13. More Greek Tragedy Terms • The action builds from one event to the next and finally to a catastrophe that leads to a disastrous conclusion. • Twists of fate have key role in hero’s destruction • Most action takes place off stage & is reported by various characters or related to the audience by the chorus. • Tragic irony= discrepancy between what a character/ speaker intends to do or means and the consequences of that action or speech

    14. Aristotle’s Theory of the Tragic Flaw • A tragic hero has a tragic flaw, a defect that brings about or contributes to his downfall. • This flaw may be poor judgment, pride, weakness, or an excess of an admirable quality. • Hero does not recognize the flaw and its consequences until it is too late to change the course of events. • Hubris is the flaw of excessive pride, causing the hero to believe that he knows more than he actually does and leads to his fall.

    15. Wrote more than 100 plays; only 7 survive Won at the Dionysian dramatic festival more than any other Greek playwright (24 times) Rival of Euripides, who also died in 406 B.C. Was well educated, skilled in wrestling, dancing, and playing the lyre Most known for Oedipus Rex, the prequel to Antigone Antigone was written in 441 B.C. after Sophocles was already well known Sophocles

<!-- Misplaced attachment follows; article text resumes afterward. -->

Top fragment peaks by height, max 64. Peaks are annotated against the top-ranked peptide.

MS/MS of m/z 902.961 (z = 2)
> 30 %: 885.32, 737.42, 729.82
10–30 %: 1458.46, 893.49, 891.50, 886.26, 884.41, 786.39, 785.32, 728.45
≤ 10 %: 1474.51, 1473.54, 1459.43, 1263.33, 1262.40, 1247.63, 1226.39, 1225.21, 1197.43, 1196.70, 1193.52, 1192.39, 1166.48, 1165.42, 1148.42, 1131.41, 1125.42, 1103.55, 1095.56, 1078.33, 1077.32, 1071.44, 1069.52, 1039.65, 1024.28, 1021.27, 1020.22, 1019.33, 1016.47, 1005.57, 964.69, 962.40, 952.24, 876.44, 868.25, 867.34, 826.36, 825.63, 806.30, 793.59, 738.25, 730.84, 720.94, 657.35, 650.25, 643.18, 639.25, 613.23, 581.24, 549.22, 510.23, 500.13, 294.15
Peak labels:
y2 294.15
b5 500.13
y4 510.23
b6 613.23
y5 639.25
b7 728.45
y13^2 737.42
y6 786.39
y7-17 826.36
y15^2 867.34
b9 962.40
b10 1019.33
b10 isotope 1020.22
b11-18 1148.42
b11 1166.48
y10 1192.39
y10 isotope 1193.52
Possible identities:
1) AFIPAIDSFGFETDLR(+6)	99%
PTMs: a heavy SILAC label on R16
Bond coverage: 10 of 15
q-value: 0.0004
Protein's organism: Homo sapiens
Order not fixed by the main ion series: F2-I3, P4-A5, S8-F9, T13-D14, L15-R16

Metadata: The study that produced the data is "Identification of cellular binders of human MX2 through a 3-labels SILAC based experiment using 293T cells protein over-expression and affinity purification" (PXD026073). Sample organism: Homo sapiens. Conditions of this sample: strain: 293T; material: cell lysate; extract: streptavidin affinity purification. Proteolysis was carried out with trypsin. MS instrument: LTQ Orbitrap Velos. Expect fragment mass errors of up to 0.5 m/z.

16. Oedipus is the son of Laius and Jocasta, rulers of Thebes Laius, told that his son would kill him, abandons baby Oedipus in the hills. Oedipus was adopted and raised in Corinth. Oedipus left Corinth and kills an old man on the road. He goes to Thebes & marries the newly widowed queen. He finds out that he has killed his father (the old man on the road) and married his mother. Jocasta, his wife and mother, hangs herself in shame. Oedipus exiles and blinds himself to pay for his sins. Antigone joins him in his exile until he dies. Oedipus, the play (background for Antigone)

    17. Laius Jocasta Teiresias Antigone Thebes Corinth Eteocles Eyes Shepherd Oracle Polyneices sphinx plague Ismene Know these characters/ terms for the test

    18. Background for the opening of Antigone • Creon, Jocasta’s brother, becomes regent of Thebes and takes care of Oedipus and Jocasta’s children, until the sons are grown • Oedipus and Jocasta’s sons (Eteocles and Polyneices) are to take turns ruling Thebes • Eteocles refuses to let Polyneices have his turn • Polyneices with Argive army attacks Thebes

    19. Leading up to Antigone’s Opening • Both brothers are killed; Creon is king of Thebes • 1st action is to order that Eteocles be buried with honors for defending Thebes • 2nd action is to rule that Polyneices be left unburied and unmourned for invading Thebes. • Antigone begins in media res, in the “middle of things” (towards the end of the story and at the beginning of the final conflict) all this past information is given in flashbacks

    20. Moral law supersedes civil law Youth should learn from Age/ Age should learn from Youth Males in society are ranked above females Fierce devotion inspired by love may cloud judgment Uncompromising pride leads to tragedy All choices have consequences Themes in Antigone

    21. Conflicts • the main conflict is: individual/ Divine Law (conscience) Vs. society/ Civil Law (authority) • Specific Conflicts Antigone/ Ismene Creon/ Haimon Creon/ sentry Antigone/ herself Antigone/ Creon

    22. End